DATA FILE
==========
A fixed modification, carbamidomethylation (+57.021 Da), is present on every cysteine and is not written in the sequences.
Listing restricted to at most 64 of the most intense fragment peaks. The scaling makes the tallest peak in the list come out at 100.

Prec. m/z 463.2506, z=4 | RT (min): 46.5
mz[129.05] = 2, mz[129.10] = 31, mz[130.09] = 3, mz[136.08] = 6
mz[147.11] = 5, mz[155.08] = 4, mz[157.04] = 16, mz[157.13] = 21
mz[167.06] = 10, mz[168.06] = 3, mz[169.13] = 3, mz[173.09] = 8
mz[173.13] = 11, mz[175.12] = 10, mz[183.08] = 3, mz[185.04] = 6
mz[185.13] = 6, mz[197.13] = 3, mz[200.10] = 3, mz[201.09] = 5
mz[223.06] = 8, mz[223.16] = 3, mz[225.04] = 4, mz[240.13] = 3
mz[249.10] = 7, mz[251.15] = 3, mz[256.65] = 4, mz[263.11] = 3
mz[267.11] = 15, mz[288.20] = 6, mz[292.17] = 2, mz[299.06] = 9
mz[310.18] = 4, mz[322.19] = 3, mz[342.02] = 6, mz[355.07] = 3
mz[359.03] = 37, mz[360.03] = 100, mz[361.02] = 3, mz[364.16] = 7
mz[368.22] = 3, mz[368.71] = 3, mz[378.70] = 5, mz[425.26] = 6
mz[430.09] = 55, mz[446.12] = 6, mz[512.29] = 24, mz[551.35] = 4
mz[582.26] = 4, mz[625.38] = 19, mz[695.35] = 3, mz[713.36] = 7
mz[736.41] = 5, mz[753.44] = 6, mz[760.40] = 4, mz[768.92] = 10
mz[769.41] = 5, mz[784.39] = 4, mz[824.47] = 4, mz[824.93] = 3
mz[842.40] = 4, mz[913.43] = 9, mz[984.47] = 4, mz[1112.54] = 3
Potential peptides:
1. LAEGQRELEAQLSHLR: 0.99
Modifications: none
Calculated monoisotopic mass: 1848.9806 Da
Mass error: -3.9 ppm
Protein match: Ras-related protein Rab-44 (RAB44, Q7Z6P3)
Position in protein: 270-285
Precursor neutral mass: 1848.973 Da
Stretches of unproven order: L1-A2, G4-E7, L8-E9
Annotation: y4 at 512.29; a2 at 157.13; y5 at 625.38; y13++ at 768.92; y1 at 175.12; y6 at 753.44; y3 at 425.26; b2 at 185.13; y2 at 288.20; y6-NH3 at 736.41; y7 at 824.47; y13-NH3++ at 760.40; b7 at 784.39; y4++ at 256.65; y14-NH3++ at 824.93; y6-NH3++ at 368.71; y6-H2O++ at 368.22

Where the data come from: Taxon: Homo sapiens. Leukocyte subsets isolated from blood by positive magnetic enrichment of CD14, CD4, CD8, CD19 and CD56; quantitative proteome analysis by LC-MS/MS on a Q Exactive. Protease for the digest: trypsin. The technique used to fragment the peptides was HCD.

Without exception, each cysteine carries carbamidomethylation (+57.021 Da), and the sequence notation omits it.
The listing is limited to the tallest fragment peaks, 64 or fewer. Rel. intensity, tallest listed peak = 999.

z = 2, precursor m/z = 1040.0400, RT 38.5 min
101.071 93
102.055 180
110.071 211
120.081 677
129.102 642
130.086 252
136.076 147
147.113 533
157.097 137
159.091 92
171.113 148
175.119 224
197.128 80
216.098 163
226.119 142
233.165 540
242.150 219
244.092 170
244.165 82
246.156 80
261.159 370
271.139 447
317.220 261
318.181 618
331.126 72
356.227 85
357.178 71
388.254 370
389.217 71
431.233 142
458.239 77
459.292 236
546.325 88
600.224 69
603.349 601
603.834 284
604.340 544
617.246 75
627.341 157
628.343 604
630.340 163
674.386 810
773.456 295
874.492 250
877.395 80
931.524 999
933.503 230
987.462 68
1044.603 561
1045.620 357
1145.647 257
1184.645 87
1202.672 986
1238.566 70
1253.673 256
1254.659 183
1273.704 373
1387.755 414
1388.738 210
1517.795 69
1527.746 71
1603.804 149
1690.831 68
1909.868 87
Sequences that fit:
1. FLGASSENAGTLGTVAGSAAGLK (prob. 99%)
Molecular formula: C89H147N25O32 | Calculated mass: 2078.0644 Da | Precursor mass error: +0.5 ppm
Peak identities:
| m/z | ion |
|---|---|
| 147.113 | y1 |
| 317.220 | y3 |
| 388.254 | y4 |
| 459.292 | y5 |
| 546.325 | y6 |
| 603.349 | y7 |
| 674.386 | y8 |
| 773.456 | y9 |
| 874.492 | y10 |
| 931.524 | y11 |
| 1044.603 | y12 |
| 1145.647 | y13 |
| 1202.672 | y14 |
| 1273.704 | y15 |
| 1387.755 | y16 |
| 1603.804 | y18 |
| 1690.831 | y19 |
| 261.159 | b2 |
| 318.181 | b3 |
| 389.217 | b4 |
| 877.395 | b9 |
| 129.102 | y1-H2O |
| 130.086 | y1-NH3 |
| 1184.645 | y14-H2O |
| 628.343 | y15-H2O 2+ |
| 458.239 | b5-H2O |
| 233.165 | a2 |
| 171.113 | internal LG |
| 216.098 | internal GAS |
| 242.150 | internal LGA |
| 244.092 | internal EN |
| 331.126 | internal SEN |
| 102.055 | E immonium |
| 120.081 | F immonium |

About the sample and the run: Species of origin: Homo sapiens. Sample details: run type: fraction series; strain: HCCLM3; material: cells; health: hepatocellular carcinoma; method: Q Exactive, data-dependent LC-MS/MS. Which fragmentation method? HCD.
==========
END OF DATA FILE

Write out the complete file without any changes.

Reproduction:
A fixed modification, carbamidomethylation (+57.021 Da), is present on every cysteine and is not written in the sequences.
Listing restricted to at most 64 of the most intense fragment peaks. The scaling makes the tallest peak in the list come out at 100.

Prec. m/z 463.2506, z=4 | RT (min): 46.5
mz[129.05] = 2, mz[129.10] = 31, mz[130.09] = 3, mz[136.08] = 6
mz[147.11] = 5, mz[155.08] = 4, mz[157.04] = 16, mz[157.13] = 21
mz[167.06] = 10, mz[168.06] = 3, mz[169.13] = 3, mz[173.09] = 8
mz[173.13] = 11, mz[175.12] = 10, mz[183.08] = 3, mz[185.04] = 6
mz[185.13] = 6, mz[197.13] = 3, mz[200.10] = 3, mz[201.09] = 5
mz[223.06] = 8, mz[223.16] = 3, mz[225.04] = 4, mz[240.13] = 3
mz[249.10] = 7, mz[251.15] = 3, mz[256.65] = 4, mz[263.11] = 3
mz[267.11] = 15, mz[288.20] = 6, mz[292.17] = 2, mz[299.06] = 9
mz[310.18] = 4, mz[322.19] = 3, mz[342.02] = 6, mz[355.07] = 3
mz[359.03] = 37, mz[360.03] = 100, mz[361.02] = 3, mz[364.16] = 7
mz[368.22] = 3, mz[368.71] = 3, mz[378.70] = 5, mz[425.26] = 6
mz[430.09] = 55, mz[446.12] = 6, mz[512.29] = 24, mz[551.35] = 4
mz[582.26] = 4, mz[625.38] = 19, mz[695.35] = 3, mz[713.36] = 7
mz[736.41] = 5, mz[753.44] = 6, mz[760.40] = 4, mz[768.92] = 10
mz[769.41] = 5, mz[784.39] = 4, mz[824.47] = 4, mz[824.93] = 3
mz[842.40] = 4, mz[913.43] = 9, mz[984.47] = 4, mz[1112.54] = 3
Potential peptides:
1. LAEGQRELEAQLSHLR: 0.99
Modifications: none
Calculated monoisotopic mass: 1848.9806 Da
Mass error: -3.9 ppm
Protein match: Ras-related protein Rab-44 (RAB44, Q7Z6P3)
Position in protein: 270-285
Precursor neutral mass: 1848.973 Da
Stretches of unproven order: L1-A2, G4-E7, L8-E9
Annotation: y4 at 512.29; a2 at 157.13; y5 at 625.38; y13++ at 768.92; y1 at 175.12; y6 at 753.44; y3 at 425.26; b2 at 185.13; y2 at 288.20; y6-NH3 at 736.41; y7 at 824.47; y13-NH3++ at 760.40; b7 at 784.39; y4++ at 256.65; y14-NH3++ at 824.93; y6-NH3++ at 368.71; y6-H2O++ at 368.22

Where the data come from: Taxon: Homo sapiens. Leukocyte subsets isolated from blood by positive magnetic enrichment of CD14, CD4, CD8, CD19 and CD56; quantitative proteome analysis by LC-MS/MS on a Q Exactive. Protease for the digest: trypsin. The technique used to fragment the peptides was HCD.

Without exception, each cysteine carries carbamidomethylation (+57.021 Da), and the sequence notation omits it.
The listing is limited to the tallest fragment peaks, 64 or fewer. Rel. intensity, tallest listed peak = 999.

z = 2, precursor m/z = 1040.0400, RT 38.5 min
101.071 93
102.055 180
110.071 211
120.081 677
129.102 642
130.086 252
136.076 147
147.113 533
157.097 137
159.091 92
171.113 148
175.119 224
197.128 80
216.098 163
226.119 142
233.165 540
242.150 219
244.092 170
244.165 82
246.156 80
261.159 370
271.139 447
317.220 261
318.181 618
331.126 72
356.227 85
357.178 71
388.254 370
389.217 71
431.233 142
458.239 77
459.292 236
546.325 88
600.224 69
603.349 601
603.834 284
604.340 544
617.246 75
627.341 157
628.343 604
630.340 163
674.386 810
773.456 295
874.492 250
877.395 80
931.524 999
933.503 230
987.462 68
1044.603 561
1045.620 357
1145.647 257
1184.645 87
1202.672 986
1238.566 70
1253.673 256
1254.659 183
1273.704 373
1387.755 414
1388.738 210
1517.795 69
1527.746 71
1603.804 149
1690.831 68
1909.868 87
Sequences that fit:
1. FLGASSENAGTLGTVAGSAAGLK (prob. 99%)
Molecular formula: C89H147N25O32 | Calculated mass: 2078.0644 Da | Precursor mass error: +0.5 ppm
Peak identities:
| m/z | ion |
|---|---|
| 147.113 | y1 |
| 317.220 | y3 |
| 388.254 | y4 |
| 459.292 | y5 |
| 546.325 | y6 |
| 603.349 | y7 |
| 674.386 | y8 |
| 773.456 | y9 |
| 874.492 | y10 |
| 931.524 | y11 |
| 1044.603 | y12 |
| 1145.647 | y13 |
| 1202.672 | y14 |
| 1273.704 | y15 |
| 1387.755 | y16 |
| 1603.804 | y18 |
| 1690.831 | y19 |
| 261.159 | b2 |
| 318.181 | b3 |
| 389.217 | b4 |
| 877.395 | b9 |
| 129.102 | y1-H2O |
| 130.086 | y1-NH3 |
| 1184.645 | y14-H2O |
| 628.343 | y15-H2O 2+ |
| 458.239 | b5-H2O |
| 233.165 | a2 |
| 171.113 | internal LG |
| 216.098 | internal GAS |
| 242.150 | internal LGA |
| 244.092 | internal EN |
| 331.126 | internal SEN |
| 102.055 | E immonium |
| 120.081 | F immonium |

About the sample and the run: Species of origin: Homo sapiens. Sample details: run type: fraction series; strain: HCCLM3; material: cells; health: hepatocellular carcinoma; method: Q Exactive, data-dependent LC-MS/MS. Which fragmentation method? HCD.